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Theodora Akweley Asiamah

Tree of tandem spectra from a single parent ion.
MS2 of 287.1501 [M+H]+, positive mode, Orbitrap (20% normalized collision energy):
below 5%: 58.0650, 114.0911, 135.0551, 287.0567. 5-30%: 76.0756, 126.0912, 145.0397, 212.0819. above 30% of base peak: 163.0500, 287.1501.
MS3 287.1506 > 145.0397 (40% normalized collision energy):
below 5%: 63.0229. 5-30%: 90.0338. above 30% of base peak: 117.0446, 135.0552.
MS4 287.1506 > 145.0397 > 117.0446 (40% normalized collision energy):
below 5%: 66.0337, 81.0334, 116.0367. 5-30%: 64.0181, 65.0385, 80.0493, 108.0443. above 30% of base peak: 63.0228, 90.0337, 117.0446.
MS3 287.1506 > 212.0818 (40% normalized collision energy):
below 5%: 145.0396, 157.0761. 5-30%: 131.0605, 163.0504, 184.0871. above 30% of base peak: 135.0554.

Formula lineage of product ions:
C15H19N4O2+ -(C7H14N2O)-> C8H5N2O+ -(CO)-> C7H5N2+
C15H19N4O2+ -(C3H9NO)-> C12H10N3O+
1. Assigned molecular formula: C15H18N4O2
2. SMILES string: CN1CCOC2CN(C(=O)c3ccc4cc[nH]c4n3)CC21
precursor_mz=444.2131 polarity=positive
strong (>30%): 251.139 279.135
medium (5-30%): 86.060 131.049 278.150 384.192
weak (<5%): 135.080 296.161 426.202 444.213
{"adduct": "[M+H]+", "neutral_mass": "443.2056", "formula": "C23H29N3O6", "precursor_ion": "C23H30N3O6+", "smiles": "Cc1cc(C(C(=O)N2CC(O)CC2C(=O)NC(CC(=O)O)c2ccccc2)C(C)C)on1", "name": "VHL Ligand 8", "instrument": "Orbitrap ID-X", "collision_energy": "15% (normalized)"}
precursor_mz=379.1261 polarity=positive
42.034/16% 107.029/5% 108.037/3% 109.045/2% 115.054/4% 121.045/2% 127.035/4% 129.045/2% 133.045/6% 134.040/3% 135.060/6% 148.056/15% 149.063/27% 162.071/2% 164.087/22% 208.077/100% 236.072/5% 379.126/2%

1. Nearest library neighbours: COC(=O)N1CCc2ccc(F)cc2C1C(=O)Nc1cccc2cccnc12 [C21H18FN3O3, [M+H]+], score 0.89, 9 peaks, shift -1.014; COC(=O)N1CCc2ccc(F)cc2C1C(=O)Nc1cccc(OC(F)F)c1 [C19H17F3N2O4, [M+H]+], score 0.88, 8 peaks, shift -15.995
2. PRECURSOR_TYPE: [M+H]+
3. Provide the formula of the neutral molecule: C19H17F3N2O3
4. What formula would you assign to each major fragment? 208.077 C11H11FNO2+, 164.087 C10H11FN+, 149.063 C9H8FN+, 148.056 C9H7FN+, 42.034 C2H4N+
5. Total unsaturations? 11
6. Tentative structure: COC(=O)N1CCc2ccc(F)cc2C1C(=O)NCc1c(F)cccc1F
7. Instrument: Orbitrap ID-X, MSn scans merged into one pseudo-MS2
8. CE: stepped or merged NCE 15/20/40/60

The covid-19 pandemic presented itself as a health shock but eventually resulted in a global economic shock with ramifications in other aspects of life such as education. In order to contain the virus, employees were pushed to work from home and schools were forced to close. The pandemic has impacted men and women differentially in these livelihood aspects. In the labour market, studies reveal a negative impact on the global workforce with a greater impact on women. In this study, the author reviews the differential impact of the pandemic on men and women in the labour market in developing economies. The study focuses on labour market indicators such as working hours, wages and layoffs. The study also examined the differential burden on men and women as a result of working from home and the implications for the future of work. Findings from the review suggest that a greater proportion of women than men experienced a reduction in working hours, wage cuts and job losses. Moreover, the work burden on women increased as a result of care activities and the blurring of work and domestic activities. The study recommends gender-oriented policies in the labour market to ensure sustainability of women employment and work flexibility.